McDonald also struggled to explain the influence of members of the Sinn Féin ard comhairle over senior party members. Especially in relation to the renewable energy scheme scandal which resulted in the collapse of the Northern Assembly.

She also called for the Special Criminal Court to be reviewed. She used to want to have it abolished. The court is used to lock up serious criminals and terrorists but her party does not believe it is working for some reason.

On criminals, she condemned the murder of Paul Quinn who was beaten to death with iron bars when he was 21 years old. His mother Breege Quinn has asked for an apology from Sinn Féin northern finance minister Conor Murphy for suggesting her son was murdered because he was involved in a criminal feud.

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Stephen and Breege Quinn hold a picture of their murdered son Paul

Stephen and Breege Quinn hold a picture of their murdered son Paul

Stephen and Breege Quinn hold a picture of their murdered son Paul

McDonald sided with Murphy who she insisted did not say what a grieving mother has said he did.

She would also not say that Murphy should talk to the gardaí about his conversations with IRA members who he said assured him they did not murder Paul Quinn.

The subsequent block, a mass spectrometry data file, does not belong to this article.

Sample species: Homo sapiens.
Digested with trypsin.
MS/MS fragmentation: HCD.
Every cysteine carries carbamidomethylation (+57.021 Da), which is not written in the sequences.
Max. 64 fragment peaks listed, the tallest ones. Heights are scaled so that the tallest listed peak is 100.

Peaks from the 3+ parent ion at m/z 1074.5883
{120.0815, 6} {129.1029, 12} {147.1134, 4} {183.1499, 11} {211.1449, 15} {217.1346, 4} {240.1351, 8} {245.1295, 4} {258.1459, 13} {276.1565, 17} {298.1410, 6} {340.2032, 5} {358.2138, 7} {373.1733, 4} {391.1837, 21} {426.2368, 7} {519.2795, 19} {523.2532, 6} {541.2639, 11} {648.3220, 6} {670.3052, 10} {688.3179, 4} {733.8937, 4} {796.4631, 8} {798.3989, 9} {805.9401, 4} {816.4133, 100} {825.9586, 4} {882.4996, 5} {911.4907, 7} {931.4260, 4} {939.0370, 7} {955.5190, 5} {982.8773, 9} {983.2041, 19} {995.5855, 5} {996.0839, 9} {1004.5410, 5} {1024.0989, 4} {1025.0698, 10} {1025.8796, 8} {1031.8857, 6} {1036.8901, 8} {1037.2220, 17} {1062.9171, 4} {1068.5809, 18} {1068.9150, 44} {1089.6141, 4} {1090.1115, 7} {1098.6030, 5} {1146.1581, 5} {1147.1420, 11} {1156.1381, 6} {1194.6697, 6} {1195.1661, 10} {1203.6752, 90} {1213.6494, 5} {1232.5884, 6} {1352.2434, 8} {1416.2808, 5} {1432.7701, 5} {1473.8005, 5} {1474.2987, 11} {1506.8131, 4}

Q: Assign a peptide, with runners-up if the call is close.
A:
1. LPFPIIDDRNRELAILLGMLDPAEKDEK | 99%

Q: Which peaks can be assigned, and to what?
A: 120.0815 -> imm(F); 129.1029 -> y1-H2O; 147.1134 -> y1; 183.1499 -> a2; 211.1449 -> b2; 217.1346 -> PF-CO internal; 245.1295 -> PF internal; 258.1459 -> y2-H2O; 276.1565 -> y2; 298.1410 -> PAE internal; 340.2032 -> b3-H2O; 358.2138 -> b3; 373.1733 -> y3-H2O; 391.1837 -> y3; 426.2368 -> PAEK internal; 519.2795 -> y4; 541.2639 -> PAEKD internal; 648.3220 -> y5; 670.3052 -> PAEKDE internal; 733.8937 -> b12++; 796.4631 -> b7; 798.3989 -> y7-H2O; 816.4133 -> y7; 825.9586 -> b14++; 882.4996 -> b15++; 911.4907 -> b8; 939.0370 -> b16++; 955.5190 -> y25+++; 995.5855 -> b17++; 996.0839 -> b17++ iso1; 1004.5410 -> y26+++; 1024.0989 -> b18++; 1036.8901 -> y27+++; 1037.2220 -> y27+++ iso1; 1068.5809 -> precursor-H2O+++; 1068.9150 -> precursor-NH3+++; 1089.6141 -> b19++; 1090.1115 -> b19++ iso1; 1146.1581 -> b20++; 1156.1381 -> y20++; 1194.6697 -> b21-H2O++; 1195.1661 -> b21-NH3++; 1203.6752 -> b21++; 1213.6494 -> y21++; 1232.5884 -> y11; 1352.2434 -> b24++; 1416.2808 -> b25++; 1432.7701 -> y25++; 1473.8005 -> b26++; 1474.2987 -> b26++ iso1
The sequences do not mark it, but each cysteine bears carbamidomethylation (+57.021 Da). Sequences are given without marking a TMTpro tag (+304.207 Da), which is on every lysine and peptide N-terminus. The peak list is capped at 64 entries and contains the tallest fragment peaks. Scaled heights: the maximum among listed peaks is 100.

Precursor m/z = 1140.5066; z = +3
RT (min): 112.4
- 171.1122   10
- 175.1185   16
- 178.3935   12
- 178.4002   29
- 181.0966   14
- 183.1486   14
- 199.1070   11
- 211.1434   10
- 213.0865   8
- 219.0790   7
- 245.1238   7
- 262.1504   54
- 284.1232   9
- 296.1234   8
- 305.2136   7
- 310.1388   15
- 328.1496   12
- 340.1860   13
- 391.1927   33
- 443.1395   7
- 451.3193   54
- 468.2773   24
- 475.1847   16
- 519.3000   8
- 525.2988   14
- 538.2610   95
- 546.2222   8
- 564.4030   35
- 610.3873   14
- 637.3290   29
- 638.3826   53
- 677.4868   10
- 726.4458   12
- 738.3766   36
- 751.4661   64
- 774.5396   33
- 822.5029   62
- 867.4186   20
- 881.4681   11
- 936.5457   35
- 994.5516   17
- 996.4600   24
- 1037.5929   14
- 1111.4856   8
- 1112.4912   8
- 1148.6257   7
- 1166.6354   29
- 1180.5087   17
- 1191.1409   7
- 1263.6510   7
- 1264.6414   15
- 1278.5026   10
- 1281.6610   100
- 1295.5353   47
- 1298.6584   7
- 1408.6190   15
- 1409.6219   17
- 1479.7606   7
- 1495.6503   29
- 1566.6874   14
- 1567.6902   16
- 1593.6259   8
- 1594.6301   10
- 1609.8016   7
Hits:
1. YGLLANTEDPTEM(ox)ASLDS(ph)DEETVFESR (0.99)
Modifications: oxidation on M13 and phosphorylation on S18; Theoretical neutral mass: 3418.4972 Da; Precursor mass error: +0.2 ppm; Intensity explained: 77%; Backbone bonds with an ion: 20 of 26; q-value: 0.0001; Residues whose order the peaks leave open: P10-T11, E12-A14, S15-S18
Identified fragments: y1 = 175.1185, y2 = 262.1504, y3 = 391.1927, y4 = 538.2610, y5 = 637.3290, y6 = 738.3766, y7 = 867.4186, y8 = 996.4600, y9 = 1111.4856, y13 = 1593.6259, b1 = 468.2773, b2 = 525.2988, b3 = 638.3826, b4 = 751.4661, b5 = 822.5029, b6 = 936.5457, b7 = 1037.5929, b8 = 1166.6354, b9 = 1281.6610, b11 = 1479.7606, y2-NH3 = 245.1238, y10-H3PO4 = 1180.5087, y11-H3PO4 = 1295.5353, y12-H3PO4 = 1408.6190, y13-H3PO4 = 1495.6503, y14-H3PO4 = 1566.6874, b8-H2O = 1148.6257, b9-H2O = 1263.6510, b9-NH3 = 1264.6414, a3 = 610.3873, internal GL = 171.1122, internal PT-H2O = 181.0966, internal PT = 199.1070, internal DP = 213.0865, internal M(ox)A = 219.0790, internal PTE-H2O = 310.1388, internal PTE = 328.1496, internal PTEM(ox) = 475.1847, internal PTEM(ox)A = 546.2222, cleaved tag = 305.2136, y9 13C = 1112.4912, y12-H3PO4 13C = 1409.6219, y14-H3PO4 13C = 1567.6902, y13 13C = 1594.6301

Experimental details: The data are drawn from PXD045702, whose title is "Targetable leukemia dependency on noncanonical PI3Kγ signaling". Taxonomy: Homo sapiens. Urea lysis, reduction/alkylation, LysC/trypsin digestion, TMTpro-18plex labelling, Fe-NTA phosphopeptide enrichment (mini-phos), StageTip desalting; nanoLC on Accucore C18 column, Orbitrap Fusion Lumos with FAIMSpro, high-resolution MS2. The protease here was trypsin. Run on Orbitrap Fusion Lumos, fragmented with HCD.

She confirmed Murphy spoke to the IRA but stuttered and said it was more important Quinn's murderers are apprehended which did make a lot of sense.

Surely, if Murphy can help solve the murder he should then sit down with gardaí and tell them who he met all those years ago.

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Sinn Féin's Conor Murphy, Mary Lou McDonald and Michelle O'Neill arrive at Government Buildings in Dublin for a meeting with Taoiseach Leo Varadkar. Photo: Niall Carson /PA Wire

Sinn Féin's Conor Murphy, Mary Lou McDonald and Michelle O'Neill arrive at Government Buildings in Dublin for a meeting with Taoiseach Leo Varadkar. Photo: Niall Carson /PA Wire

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Sinn Féin's Conor Murphy, Mary Lou McDonald and Michelle O'Neill arrive at Government Buildings in Dublin for a meeting with Taoiseach Leo Varadkar. Photo: Niall Carson /PA Wire

RTÉ says it does not matter that Sinn Féin is running half the number of candidates as Fine Gael or Fianna Fáil.

The station also does not care Mary Lou McDonald has half the number of TDs as the other two parties.

The broadcaster binned its election steering committee's previous methodology for deciding to have a debate involving only Taoiseach Leo Varadkar and Fianna Fáil leader Micheál which was to use the results of previous elections.

Take the local elections last May when Sinn Féin polled nationally at 9.48pc.

Less than one in 10 people voted for the party.

Fianna Fáil received 26.92pc of the vote and Fine Gael got 25.26pc.

Sinn Féin also lost two of their three MEPs on the same day while Fine Gael and Fianna Fáil increased their seats in European Parliament.

Across the four constituencies in November's by-elections they took an average 14.8pc of the vote.

Nonetheless, Sinn Féin is riding the crest of a wave of public support, according to the opinion polls.

But those polls were taken before she sat down for 30 minutes with Bryan Dobson.

The interview raised far more questions than it did answers which we will hopefully see answered tonight.

Irish Independent